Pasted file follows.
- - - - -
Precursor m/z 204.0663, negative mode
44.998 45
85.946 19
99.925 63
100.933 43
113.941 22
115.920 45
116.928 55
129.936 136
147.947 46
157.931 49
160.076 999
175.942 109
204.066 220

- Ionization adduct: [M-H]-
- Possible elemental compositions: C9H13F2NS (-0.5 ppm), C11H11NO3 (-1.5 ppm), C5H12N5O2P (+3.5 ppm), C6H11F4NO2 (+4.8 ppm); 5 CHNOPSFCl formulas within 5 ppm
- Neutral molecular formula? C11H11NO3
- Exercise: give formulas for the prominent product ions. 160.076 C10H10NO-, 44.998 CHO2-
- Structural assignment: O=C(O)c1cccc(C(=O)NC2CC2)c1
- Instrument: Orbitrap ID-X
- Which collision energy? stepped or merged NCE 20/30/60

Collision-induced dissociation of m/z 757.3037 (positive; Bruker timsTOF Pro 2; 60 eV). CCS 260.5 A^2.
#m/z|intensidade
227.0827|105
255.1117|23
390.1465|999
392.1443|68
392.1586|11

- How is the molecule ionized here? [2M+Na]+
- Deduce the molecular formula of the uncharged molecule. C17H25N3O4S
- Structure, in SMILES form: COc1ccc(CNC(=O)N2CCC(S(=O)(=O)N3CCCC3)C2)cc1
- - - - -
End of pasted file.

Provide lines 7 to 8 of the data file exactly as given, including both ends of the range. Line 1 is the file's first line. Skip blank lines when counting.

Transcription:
115.920 45
116.928 55